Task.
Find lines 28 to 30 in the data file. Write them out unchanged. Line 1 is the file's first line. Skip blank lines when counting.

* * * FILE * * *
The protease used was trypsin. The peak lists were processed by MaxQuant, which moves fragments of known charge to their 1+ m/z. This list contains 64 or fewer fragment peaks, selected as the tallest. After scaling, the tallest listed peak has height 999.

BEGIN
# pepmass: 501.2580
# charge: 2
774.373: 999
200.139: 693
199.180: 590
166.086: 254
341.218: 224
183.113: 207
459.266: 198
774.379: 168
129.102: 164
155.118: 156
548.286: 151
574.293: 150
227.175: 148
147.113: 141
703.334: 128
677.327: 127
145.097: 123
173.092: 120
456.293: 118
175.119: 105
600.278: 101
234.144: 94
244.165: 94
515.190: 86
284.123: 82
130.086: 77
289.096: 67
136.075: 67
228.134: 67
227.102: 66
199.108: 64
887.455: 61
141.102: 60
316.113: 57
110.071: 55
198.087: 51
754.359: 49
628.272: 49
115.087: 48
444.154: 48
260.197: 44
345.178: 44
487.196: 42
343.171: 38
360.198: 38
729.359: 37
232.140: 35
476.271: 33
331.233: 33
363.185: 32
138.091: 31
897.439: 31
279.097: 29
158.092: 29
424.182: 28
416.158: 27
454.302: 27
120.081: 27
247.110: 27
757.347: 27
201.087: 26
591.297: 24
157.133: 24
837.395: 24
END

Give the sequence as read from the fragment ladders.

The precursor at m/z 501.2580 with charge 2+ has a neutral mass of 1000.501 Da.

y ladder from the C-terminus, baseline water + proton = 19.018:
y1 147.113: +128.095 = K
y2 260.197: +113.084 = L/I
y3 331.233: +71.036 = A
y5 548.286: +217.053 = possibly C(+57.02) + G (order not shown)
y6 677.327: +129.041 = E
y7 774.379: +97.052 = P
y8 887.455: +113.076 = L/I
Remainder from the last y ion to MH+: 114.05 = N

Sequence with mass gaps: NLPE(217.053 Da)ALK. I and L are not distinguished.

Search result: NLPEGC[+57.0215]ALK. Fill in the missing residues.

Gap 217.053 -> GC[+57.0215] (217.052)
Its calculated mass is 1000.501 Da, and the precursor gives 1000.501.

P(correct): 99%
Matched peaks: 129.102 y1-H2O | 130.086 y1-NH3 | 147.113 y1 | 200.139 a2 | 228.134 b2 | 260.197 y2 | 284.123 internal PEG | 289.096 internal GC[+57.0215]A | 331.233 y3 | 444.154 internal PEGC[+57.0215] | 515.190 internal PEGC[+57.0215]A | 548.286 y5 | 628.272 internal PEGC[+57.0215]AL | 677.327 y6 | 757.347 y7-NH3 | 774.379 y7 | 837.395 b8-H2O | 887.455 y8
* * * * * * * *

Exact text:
515.190: 86
284.123: 82
130.086: 77